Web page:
"The purpose of our justice system is not that of retribution and punishment, but of rehabilitation and reintegration. If you want punishment, don't live in Canada."

I disagree. First, the origin of jail had many reasons. Punishment, segregation, fairness, and of course there was the death penalty then. Personally I feel in this day and age we can do better than the death penalty. And although with DNA and such, the chances of an innocent person being convicted of murder is little to none, but still too much of a risk to take, I agree. We have evolved as a society where we do feel for some criminals, we understand mental illness better, and we are more sympathetic. So yes, some criminals we will give the chance to rehabilitate themselves and live in society. However, the majority of Canadians disagree with your views. It may be so that the people in power are extreme Liberals, but the tides are turning Brittany. People are frustrated, and we want actual justice. To us, that means punishment, to teach them what they did was wrong, fairness, to take away from them what they have taken away from others, segregation, to keep dangerous people away from society, and in some cases rehabilitation, to help them be a part of society. But in regards to rapists, pedophiles, and murderers, most of Canada believes they should stay in jail forever. Hopefully in our lifetime it'll be so, I wouldn't be surprised. So you may in fact, be the one who moves one day.

I understand that the majority of Canadians disagree with my views, but everybody is entitled to their own opinions and my beliefs on criminal justice topics are very strong and developed. I will not change to suit the majority of Canadians. I believe that the possibility of rehabilitation should always be considered first and the most emphasis should be placed on this area, along with the protection of the public. I believe that everybody can change and improve themselves, if given the opportunities and assistance to do so, even murderers and sex offenders. I do not believe that sex offenders should be in prisons though, but in a separate facility (like a mental health facility) where the focus is on treating their condition, which is similar to a mental illness, as their brain has chemical deficiencies.  

"The death penalty is cruel, inhumane, uncivilized and completely barbaric! It is the pre-meditated and cold blooded murder performed by the government! How does the government killing a murderer demonstrate to society that killing is wrong? It doesn't! Plus, we as a society should never take the risk of executing an innocent individual! "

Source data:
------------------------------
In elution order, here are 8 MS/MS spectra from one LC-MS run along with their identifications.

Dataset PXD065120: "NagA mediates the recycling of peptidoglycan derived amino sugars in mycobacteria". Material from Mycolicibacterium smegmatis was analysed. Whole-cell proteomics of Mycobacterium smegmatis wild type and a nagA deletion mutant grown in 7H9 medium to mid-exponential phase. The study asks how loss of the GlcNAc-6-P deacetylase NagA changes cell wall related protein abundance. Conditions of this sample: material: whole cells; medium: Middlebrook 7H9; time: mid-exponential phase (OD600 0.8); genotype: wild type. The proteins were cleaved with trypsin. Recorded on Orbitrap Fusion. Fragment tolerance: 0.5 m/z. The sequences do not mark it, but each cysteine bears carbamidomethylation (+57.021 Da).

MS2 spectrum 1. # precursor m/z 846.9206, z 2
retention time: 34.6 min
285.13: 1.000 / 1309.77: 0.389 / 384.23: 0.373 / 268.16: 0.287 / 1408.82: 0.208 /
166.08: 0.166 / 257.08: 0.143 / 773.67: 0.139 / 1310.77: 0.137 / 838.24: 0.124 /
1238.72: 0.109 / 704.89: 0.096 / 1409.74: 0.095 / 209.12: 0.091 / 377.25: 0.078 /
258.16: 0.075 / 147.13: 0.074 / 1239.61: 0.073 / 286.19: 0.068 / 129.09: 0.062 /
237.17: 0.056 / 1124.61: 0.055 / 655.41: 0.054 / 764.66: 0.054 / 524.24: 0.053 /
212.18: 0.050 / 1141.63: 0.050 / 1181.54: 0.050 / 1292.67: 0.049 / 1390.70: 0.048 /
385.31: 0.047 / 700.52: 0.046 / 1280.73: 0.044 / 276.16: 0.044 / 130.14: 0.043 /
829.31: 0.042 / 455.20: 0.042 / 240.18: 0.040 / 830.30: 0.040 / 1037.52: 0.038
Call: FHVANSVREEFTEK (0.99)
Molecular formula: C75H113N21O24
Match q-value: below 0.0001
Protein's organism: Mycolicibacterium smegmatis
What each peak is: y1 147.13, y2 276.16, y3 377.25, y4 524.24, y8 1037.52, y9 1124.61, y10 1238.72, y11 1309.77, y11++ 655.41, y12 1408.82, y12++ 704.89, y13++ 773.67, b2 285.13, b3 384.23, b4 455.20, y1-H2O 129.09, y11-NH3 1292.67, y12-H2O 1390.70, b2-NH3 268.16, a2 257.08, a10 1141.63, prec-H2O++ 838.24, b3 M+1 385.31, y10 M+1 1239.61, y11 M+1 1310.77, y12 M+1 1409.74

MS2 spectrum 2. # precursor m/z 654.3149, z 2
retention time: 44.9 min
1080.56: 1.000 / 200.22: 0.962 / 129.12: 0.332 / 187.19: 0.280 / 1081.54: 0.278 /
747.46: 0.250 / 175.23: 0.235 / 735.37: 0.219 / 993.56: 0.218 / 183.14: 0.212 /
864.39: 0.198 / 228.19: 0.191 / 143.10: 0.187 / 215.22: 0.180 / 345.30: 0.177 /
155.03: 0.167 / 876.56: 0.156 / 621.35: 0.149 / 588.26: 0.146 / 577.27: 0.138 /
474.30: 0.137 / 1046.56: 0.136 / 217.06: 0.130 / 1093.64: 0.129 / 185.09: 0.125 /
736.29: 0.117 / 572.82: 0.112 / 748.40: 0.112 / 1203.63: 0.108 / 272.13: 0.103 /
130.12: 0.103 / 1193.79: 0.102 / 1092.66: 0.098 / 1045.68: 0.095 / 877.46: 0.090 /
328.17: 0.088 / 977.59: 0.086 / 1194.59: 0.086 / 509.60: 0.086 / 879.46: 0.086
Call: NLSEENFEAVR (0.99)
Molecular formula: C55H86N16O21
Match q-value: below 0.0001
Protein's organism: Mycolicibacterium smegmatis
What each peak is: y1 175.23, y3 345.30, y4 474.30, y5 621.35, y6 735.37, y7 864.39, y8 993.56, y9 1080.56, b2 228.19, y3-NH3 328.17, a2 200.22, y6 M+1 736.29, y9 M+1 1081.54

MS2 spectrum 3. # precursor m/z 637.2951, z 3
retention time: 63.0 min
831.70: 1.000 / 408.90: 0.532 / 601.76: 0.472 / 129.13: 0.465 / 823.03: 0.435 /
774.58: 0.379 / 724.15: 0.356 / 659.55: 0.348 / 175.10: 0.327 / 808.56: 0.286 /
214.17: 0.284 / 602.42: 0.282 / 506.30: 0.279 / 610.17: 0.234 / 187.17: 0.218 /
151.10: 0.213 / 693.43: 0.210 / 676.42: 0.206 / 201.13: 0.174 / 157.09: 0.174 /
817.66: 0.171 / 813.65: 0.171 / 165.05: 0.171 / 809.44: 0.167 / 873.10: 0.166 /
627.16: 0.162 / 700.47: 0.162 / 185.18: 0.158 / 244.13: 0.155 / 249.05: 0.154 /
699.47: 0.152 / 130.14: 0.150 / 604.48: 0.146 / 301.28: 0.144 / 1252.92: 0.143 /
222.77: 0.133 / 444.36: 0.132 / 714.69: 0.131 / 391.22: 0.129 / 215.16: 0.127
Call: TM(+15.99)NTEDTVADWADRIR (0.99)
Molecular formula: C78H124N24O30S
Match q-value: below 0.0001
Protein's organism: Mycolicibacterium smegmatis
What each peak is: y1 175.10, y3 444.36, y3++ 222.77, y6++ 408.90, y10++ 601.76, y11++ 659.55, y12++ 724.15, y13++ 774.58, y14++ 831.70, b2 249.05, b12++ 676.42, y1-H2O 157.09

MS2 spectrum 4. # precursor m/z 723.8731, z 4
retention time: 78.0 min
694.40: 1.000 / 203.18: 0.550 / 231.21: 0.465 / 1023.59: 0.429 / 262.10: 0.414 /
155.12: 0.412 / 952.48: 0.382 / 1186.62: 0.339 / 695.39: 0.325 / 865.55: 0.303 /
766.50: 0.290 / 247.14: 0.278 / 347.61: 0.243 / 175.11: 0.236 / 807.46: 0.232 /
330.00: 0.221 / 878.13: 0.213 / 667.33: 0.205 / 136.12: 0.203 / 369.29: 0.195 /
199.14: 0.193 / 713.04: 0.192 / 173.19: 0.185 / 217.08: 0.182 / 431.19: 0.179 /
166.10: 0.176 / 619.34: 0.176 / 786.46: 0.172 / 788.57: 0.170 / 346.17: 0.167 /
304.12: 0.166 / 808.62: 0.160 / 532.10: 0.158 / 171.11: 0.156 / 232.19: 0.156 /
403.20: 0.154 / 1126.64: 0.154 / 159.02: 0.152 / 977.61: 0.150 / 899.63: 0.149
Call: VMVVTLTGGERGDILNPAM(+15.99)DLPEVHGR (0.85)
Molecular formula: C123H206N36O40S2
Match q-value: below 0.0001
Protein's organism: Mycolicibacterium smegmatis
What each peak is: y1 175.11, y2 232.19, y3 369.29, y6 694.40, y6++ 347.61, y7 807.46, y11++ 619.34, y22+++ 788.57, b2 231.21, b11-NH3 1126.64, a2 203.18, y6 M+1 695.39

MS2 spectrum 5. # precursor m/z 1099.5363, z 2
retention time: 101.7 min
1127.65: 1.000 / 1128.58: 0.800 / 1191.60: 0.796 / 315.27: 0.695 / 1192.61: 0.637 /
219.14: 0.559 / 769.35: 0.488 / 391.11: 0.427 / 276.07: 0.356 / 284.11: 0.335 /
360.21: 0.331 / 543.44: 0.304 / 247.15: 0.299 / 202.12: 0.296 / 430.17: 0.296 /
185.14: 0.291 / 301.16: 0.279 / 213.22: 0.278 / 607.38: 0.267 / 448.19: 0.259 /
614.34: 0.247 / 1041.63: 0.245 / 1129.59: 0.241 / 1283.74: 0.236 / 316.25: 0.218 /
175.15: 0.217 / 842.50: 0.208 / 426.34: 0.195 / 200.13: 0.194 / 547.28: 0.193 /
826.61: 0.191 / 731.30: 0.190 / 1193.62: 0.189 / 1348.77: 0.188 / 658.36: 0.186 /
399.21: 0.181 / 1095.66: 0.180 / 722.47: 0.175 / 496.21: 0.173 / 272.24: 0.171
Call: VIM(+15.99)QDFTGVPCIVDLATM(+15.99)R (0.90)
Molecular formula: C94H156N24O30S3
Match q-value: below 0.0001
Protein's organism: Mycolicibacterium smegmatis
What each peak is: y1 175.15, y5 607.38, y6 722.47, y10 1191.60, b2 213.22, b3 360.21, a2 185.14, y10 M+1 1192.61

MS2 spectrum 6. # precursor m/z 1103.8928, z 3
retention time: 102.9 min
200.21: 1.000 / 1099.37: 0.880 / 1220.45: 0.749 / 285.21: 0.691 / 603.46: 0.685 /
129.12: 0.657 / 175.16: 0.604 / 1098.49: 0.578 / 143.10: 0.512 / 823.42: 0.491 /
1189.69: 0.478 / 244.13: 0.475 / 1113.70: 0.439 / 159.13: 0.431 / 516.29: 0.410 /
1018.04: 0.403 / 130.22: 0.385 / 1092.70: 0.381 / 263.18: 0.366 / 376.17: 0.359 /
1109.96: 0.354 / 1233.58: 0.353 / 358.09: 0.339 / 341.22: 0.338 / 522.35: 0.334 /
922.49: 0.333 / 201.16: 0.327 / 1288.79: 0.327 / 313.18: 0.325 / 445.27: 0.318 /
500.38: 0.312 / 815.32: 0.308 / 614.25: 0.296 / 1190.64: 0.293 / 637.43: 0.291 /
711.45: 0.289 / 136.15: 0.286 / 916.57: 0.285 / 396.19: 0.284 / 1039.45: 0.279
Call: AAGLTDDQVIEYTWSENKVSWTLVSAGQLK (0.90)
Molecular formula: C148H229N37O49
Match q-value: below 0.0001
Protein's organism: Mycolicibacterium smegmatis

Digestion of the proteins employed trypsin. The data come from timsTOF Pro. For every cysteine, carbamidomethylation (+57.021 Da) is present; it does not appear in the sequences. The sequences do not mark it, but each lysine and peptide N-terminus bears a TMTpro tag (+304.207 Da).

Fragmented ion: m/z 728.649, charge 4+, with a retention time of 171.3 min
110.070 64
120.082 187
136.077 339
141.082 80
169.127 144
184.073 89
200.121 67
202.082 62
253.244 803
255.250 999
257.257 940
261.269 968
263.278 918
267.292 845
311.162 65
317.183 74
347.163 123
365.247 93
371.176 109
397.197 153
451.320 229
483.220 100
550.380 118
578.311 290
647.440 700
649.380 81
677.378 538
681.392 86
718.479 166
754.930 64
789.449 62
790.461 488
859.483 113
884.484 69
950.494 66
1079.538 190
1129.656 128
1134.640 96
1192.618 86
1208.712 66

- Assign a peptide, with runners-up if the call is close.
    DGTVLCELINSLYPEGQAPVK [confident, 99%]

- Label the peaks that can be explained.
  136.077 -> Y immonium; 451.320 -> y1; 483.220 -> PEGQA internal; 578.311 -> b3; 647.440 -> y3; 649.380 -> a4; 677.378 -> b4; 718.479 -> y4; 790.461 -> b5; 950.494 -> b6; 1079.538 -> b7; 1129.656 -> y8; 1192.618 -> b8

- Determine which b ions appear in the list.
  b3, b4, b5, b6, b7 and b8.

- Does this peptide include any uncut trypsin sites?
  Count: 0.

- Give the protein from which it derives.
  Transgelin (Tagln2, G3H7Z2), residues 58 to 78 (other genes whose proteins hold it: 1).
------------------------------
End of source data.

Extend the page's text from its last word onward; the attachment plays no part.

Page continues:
Cold blooded murder is cruel, inhumane, uncivilized and completely barbaric. I say that we should treat people like "fairly". I think it would be "fair" that they get the same treatment their victims do. I mean, this would make things equal and fair would it not? As for the risk of executing an innocent individual, capitol punishment should only be used in cases where there is without a doubt that the person convicted actualy did it. Either through key eye witnesses, being caught red handed so to speak, or significant DNA evidence in such cases as rape murder charges. The cost factor could be eliminated if these individuals were simply not allowed to appeal a death penalty conviction. I could go on about the beneifits of capitol punishment, but I will to see what you have to say Brittanymaria, or anyone else who feels otherwise.

The death penalty is never fair. Two wrongs don't make a right. In trials, there can never be 100% absolute guilt. It just doesn't happen. Eyewitnesses can often be mistaken. That is the number one cause of wrongful convictions. Also, DNA is never 100%. It often just shows that the person was at the scene of the crime, but not that they necessarily committed the crime in question. Therefore, we cannot and should not take that risk of executing an innocent person. That is the very reason capital punishment was abolished in Canada, and rightfully so. There are no benefits to capital punishment. It is expensive, barbaric and should not be practiced in civilized societies. When the government executes an innocent individual, that is murder. If you believe murder is wrong, why would you want it to be practiced by our government? Capital punishment also violates basic human rights of the "right to life" and the right "not be subjected to cruel and unusual treatment/punishment." We cannot teach that killing is wrong by killing. "To take a life when a life has been lost, is revenge, not justice." Revenge should have no place in modern day criminal justice systems. Capital punishment is the most brutal method of revenge.  

-and like others have stated, you never hear about when they screwed up while on a T/A and for the many who are stuck in prison and staying longer, it wouldn't be possible to show the stats as it's probably mind-boggling. Yes Brittanymaria, it would be nice to re-hab everyone but they're perfect little angels even in the max. security and eventually someone has to be put in min. security if there is room. It's the lesser of 2 evils but still evils either way.